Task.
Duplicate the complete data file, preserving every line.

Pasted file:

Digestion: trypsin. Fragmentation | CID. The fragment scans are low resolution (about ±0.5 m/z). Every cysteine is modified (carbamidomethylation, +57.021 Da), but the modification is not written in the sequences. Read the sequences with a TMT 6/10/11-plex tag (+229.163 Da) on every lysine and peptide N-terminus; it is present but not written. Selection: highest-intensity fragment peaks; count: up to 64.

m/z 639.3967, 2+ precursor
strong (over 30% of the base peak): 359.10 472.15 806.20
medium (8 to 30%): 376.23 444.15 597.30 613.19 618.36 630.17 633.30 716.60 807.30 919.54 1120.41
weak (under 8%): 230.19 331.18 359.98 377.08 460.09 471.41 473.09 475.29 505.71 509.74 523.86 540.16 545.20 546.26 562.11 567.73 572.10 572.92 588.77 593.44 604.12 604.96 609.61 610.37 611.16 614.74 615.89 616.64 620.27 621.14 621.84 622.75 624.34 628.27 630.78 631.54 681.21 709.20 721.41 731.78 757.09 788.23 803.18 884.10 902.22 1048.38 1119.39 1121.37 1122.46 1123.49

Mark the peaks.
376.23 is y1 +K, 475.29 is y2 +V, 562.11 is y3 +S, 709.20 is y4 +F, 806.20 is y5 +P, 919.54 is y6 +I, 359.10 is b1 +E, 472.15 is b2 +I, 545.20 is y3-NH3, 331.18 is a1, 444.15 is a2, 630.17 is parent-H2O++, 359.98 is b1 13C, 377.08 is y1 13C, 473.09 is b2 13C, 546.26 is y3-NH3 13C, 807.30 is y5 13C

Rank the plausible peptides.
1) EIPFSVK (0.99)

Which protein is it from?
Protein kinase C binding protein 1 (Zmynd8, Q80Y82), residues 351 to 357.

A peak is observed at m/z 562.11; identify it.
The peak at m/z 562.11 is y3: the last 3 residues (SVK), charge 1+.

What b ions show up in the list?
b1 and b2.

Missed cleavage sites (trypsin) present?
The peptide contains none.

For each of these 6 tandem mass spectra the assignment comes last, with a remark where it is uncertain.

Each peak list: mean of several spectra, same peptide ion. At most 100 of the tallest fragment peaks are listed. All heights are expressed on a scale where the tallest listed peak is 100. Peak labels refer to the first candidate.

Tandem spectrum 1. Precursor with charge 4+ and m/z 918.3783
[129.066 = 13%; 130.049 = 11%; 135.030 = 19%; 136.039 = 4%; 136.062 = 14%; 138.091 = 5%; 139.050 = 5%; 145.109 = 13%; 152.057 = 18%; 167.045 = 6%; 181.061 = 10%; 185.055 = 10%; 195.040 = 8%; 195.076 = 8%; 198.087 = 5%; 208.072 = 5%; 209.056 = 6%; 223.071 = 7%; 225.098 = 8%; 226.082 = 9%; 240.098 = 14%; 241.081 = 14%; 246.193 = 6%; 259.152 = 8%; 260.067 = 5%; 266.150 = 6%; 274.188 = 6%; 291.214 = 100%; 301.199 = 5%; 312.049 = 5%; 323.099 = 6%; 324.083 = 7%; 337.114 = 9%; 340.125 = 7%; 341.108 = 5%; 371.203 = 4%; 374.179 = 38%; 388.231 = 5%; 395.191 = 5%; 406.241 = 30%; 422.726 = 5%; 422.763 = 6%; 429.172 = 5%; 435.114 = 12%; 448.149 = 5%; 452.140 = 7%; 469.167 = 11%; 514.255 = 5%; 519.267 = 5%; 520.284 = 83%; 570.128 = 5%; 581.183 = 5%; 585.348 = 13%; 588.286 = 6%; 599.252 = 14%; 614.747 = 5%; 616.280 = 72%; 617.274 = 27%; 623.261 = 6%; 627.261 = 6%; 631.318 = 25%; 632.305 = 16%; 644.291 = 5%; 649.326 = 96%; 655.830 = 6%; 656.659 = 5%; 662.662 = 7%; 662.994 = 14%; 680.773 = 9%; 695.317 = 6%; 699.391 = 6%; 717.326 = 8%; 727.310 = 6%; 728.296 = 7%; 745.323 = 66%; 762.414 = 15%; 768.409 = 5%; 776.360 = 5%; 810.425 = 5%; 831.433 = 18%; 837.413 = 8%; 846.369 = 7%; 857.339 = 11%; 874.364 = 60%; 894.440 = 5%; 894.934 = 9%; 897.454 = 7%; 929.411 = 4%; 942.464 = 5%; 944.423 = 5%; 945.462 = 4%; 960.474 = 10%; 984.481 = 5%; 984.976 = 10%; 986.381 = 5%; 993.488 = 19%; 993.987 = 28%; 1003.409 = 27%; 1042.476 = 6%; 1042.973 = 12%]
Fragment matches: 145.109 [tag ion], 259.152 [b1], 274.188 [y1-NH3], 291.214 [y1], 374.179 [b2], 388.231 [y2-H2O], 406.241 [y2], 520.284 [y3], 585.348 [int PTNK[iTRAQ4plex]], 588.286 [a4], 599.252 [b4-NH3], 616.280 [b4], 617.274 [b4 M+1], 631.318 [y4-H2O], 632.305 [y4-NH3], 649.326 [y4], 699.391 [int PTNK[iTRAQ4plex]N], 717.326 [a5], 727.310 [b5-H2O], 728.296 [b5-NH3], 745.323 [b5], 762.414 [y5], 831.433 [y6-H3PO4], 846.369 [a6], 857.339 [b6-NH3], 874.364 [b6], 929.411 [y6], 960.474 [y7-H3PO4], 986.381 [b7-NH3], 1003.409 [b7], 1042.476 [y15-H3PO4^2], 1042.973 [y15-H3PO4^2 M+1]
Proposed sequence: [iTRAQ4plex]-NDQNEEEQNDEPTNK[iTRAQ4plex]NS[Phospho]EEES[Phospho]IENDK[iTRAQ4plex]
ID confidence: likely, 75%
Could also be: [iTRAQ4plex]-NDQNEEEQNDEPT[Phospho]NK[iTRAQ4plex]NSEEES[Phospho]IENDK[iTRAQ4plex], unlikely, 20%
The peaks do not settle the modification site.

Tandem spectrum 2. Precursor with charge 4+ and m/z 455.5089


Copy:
Digestion: trypsin. Fragmentation | CID. The fragment scans are low resolution (about ±0.5 m/z). Every cysteine is modified (carbamidomethylation, +57.021 Da), but the modification is not written in the sequences. Read the sequences with a TMT 6/10/11-plex tag (+229.163 Da) on every lysine and peptide N-terminus; it is present but not written. Selection: highest-intensity fragment peaks; count: up to 64.

m/z 639.3967, 2+ precursor
strong (over 30% of the base peak): 359.10 472.15 806.20
medium (8 to 30%): 376.23 444.15 597.30 613.19 618.36 630.17 633.30 716.60 807.30 919.54 1120.41
weak (under 8%): 230.19 331.18 359.98 377.08 460.09 471.41 473.09 475.29 505.71 509.74 523.86 540.16 545.20 546.26 562.11 567.73 572.10 572.92 588.77 593.44 604.12 604.96 609.61 610.37 611.16 614.74 615.89 616.64 620.27 621.14 621.84 622.75 624.34 628.27 630.78 631.54 681.21 709.20 721.41 731.78 757.09 788.23 803.18 884.10 902.22 1048.38 1119.39 1121.37 1122.46 1123.49

Mark the peaks.
376.23 is y1 +K, 475.29 is y2 +V, 562.11 is y3 +S, 709.20 is y4 +F, 806.20 is y5 +P, 919.54 is y6 +I, 359.10 is b1 +E, 472.15 is b2 +I, 545.20 is y3-NH3, 331.18 is a1, 444.15 is a2, 630.17 is parent-H2O++, 359.98 is b1 13C, 377.08 is y1 13C, 473.09 is b2 13C, 546.26 is y3-NH3 13C, 807.30 is y5 13C

Rank the plausible peptides.
1) EIPFSVK (0.99)

Which protein is it from?
Protein kinase C binding protein 1 (Zmynd8, Q80Y82), residues 351 to 357.

A peak is observed at m/z 562.11; identify it.
The peak at m/z 562.11 is y3: the last 3 residues (SVK), charge 1+.

What b ions show up in the list?
b1 and b2.

Missed cleavage sites (trypsin) present?
The peptide contains none.

For each of these 6 tandem mass spectra the assignment comes last, with a remark where it is uncertain.

Each peak list: mean of several spectra, same peptide ion. At most 100 of the tallest fragment peaks are listed. All heights are expressed on a scale where the tallest listed peak is 100. Peak labels refer to the first candidate.

Tandem spectrum 1. Precursor with charge 4+ and m/z 918.3783
[129.066 = 13%; 130.049 = 11%; 135.030 = 19%; 136.039 = 4%; 136.062 = 14%; 138.091 = 5%; 139.050 = 5%; 145.109 = 13%; 152.057 = 18%; 167.045 = 6%; 181.061 = 10%; 185.055 = 10%; 195.040 = 8%; 195.076 = 8%; 198.087 = 5%; 208.072 = 5%; 209.056 = 6%; 223.071 = 7%; 225.098 = 8%; 226.082 = 9%; 240.098 = 14%; 241.081 = 14%; 246.193 = 6%; 259.152 = 8%; 260.067 = 5%; 266.150 = 6%; 274.188 = 6%; 291.214 = 100%; 301.199 = 5%; 312.049 = 5%; 323.099 = 6%; 324.083 = 7%; 337.114 = 9%; 340.125 = 7%; 341.108 = 5%; 371.203 = 4%; 374.179 = 38%; 388.231 = 5%; 395.191 = 5%; 406.241 = 30%; 422.726 = 5%; 422.763 = 6%; 429.172 = 5%; 435.114 = 12%; 448.149 = 5%; 452.140 = 7%; 469.167 = 11%; 514.255 = 5%; 519.267 = 5%; 520.284 = 83%; 570.128 = 5%; 581.183 = 5%; 585.348 = 13%; 588.286 = 6%; 599.252 = 14%; 614.747 = 5%; 616.280 = 72%; 617.274 = 27%; 623.261 = 6%; 627.261 = 6%; 631.318 = 25%; 632.305 = 16%; 644.291 = 5%; 649.326 = 96%; 655.830 = 6%; 656.659 = 5%; 662.662 = 7%; 662.994 = 14%; 680.773 = 9%; 695.317 = 6%; 699.391 = 6%; 717.326 = 8%; 727.310 = 6%; 728.296 = 7%; 745.323 = 66%; 762.414 = 15%; 768.409 = 5%; 776.360 = 5%; 810.425 = 5%; 831.433 = 18%; 837.413 = 8%; 846.369 = 7%; 857.339 = 11%; 874.364 = 60%; 894.440 = 5%; 894.934 = 9%; 897.454 = 7%; 929.411 = 4%; 942.464 = 5%; 944.423 = 5%; 945.462 = 4%; 960.474 = 10%; 984.481 = 5%; 984.976 = 10%; 986.381 = 5%; 993.488 = 19%; 993.987 = 28%; 1003.409 = 27%; 1042.476 = 6%; 1042.973 = 12%]
Fragment matches: 145.109 [tag ion], 259.152 [b1], 274.188 [y1-NH3], 291.214 [y1], 374.179 [b2], 388.231 [y2-H2O], 406.241 [y2], 520.284 [y3], 585.348 [int PTNK[iTRAQ4plex]], 588.286 [a4], 599.252 [b4-NH3], 616.280 [b4], 617.274 [b4 M+1], 631.318 [y4-H2O], 632.305 [y4-NH3], 649.326 [y4], 699.391 [int PTNK[iTRAQ4plex]N], 717.326 [a5], 727.310 [b5-H2O], 728.296 [b5-NH3], 745.323 [b5], 762.414 [y5], 831.433 [y6-H3PO4], 846.369 [a6], 857.339 [b6-NH3], 874.364 [b6], 929.411 [y6], 960.474 [y7-H3PO4], 986.381 [b7-NH3], 1003.409 [b7], 1042.476 [y15-H3PO4^2], 1042.973 [y15-H3PO4^2 M+1]
Proposed sequence: [iTRAQ4plex]-NDQNEEEQNDEPTNK[iTRAQ4plex]NS[Phospho]EEES[Phospho]IENDK[iTRAQ4plex]
ID confidence: likely, 75%
Could also be: [iTRAQ4plex]-NDQNEEEQNDEPT[Phospho]NK[iTRAQ4plex]NSEEES[Phospho]IENDK[iTRAQ4plex], unlikely, 20%
The peaks do not settle the modification site.

Tandem spectrum 2. Precursor with charge 4+ and m/z 455.5089